What are modal verbs and the 5 best tips to learn them
Modal verbs can be categorized among the most important parts of English Grammar because these modal verbs give this possibility to the people to speak about different situations or that is better to say modal verbs meet a large part of the language needs. Modal verbs are auxiliary verbs that are used to indicate the ability, the possibility of an event, the permission to do a task or the obligation of a task. Semi-modal verbs are the same as modal verbs, With the difference that after them is the preposition to.
The modal verbs include can, could, be able to, must, have to, had better, may, might, shall, should, will, would, be able to, and ought to. Modal verbs are various in number and use.
- 1 Definition of modal verbs
- 2 The application of modal verbs
- 2.1 Modal verbs (Can / could / be able to)
- 2.2 Modal verbs may / might:
- 2.3 Modal verbs Shall / should / ought to:
- 2.4 Modal verbs Must / have to / need to / don’t have to / needn’t
- 2.5 Modal verbs Will / would / won’t
- 2.6 The difference between modal verbs should and must?
Definition of modal verbs
Modal verbs include the verbs can, could, may, might, must, need not, shall / will, should / ought to. These modal verbs indicate ability, permission, possibility of doing something in the sentence. The form of modal verbs changes according to the time of the sentence, so you should pay attention to the time of the sentence when using these modal verbs. Modal verbs are generally used only in the present tense in English, and of course, do not take the -s suffix in the third person singular. Unlike other auxiliary verbs, modal verbs do not take -s, -ing, -en or to.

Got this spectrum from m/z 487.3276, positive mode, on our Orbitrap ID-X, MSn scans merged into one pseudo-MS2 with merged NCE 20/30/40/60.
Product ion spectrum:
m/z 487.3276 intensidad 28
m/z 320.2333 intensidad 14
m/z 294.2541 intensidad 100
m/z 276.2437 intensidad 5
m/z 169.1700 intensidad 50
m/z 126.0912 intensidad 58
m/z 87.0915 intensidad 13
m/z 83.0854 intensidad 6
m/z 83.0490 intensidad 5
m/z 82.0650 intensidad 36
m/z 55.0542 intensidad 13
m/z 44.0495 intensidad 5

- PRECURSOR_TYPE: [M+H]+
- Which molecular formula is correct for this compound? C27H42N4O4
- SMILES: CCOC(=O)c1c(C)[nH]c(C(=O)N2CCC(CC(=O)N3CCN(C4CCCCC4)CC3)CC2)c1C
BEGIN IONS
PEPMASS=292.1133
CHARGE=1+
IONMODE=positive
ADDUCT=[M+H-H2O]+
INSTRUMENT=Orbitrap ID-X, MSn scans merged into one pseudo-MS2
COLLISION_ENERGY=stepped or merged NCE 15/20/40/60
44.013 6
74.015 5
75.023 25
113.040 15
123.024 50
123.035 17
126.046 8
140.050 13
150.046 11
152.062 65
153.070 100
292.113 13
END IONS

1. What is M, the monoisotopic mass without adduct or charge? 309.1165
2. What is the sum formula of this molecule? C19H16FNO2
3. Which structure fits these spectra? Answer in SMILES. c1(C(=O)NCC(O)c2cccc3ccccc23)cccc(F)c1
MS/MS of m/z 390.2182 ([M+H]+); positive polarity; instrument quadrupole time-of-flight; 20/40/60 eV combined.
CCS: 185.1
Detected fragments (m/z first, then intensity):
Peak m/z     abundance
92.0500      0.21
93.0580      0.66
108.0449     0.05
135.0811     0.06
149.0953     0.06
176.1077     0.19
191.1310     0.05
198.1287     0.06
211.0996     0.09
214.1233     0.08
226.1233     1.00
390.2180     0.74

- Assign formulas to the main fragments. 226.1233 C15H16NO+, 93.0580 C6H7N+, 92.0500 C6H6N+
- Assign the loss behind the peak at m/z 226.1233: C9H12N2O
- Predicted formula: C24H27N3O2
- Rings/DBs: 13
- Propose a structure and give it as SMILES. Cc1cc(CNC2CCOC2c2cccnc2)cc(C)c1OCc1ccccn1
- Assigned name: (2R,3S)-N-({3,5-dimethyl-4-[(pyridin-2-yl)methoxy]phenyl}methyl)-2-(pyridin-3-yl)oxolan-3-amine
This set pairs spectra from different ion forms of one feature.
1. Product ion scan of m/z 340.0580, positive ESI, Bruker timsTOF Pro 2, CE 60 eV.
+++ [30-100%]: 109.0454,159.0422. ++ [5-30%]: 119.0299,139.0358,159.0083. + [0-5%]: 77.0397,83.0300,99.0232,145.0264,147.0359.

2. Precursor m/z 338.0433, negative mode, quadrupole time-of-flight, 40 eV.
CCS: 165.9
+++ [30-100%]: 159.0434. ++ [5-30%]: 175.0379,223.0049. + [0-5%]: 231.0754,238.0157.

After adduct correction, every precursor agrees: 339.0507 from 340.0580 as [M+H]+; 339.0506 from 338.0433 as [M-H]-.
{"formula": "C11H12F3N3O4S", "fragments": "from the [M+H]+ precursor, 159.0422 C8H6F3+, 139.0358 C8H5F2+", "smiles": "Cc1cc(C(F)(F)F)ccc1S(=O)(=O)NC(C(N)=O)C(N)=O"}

Modal verbs describe the main verb of a sentence. how? For example, modal verbs say what a person can do, should, what is best and what can be done, or what might happen. Modal verbs are similar to auxiliary verbs, meaning that modal verbs are used in conjunction with the main verb of the sentence and have no meaning without the main verb. (The main verb that says what is being done or is happening)
She might live in Paris for ten years.
Some modal verbs such as have to, be able to and need are sometimes used in conjunction with another auxiliary verb:
Do you have to work tomorrow?
Other modal verbs such as can, should, and must, do not require an auxiliary verb.
What can I do?
You must not waste time.
Different kinds of modal verbs
Most linguists agree that the total number of major modal verbs is 9:
- . Must
Marginal modal verbs:
- need (to)
- have to
- be able to
The application of modal verbs
Modal verbs (Can / could / be able to)
A.These modal verbs are used to express and show a variety of ideas in English, for example, to show the ability or inability to do something.
To write the present and past of these modal verbs, use the following pattern:
Can + simple form of a verb
- Tom can write poetry very well.
- Am / is / are / will be + able to + The main (simple) form of the verb
- Am not / isn’t / aren’t / won’t be + able to + simple form of verb
- Sara is able to solve convoluted physics questions.
- The rescue team will be able to help you in about 20 minutes.
- I won’t be able to come with you next summer.
- Past tense of can verb:
- Could / couldn’t + the simple form of the verb
- When I was a child I could climb mountains.
- the past of be able to:
- Was / were + able to + simple form of verb
- wasn’t / weren’t + able to + simple form of verb
- hasn’t / haven’t + been able to + simple form of a verb
- I wasn’t able to visit her in her house.